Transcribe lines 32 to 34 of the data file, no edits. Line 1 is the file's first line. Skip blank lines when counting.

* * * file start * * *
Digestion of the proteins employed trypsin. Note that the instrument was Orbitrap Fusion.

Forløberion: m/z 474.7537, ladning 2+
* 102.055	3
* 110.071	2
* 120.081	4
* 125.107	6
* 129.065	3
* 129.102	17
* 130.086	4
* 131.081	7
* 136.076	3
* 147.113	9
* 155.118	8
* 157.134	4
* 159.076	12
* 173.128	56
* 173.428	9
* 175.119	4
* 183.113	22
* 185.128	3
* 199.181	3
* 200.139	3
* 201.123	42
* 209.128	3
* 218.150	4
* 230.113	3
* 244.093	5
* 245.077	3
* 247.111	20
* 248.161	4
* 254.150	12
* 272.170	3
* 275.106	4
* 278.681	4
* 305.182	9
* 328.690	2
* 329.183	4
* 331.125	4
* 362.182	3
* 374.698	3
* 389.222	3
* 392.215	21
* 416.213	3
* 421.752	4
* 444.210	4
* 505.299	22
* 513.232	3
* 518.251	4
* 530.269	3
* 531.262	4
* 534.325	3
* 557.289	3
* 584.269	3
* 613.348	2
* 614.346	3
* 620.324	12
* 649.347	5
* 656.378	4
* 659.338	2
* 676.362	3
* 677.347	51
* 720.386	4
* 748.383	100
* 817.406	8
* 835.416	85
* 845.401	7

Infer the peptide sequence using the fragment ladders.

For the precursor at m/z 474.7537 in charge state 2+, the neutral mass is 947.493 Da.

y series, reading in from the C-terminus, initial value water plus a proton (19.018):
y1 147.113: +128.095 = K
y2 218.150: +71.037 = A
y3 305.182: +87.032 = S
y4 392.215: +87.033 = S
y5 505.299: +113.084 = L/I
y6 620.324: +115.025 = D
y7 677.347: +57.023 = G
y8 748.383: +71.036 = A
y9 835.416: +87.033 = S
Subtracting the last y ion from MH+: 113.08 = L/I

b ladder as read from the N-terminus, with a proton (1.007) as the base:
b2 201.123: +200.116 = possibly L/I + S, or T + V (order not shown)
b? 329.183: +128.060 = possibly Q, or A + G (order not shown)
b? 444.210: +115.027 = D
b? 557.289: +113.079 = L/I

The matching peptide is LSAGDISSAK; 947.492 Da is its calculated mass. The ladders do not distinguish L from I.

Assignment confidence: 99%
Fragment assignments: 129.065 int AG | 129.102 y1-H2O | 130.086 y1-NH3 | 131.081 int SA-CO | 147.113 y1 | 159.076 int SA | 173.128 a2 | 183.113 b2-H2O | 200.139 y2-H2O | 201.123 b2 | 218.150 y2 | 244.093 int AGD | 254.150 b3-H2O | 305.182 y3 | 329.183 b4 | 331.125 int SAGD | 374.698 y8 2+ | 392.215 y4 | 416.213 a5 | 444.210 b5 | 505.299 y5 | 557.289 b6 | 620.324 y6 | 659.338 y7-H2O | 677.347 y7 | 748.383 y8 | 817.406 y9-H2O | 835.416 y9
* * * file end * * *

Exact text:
* 272.170	3
* 275.106	4
* 278.681	4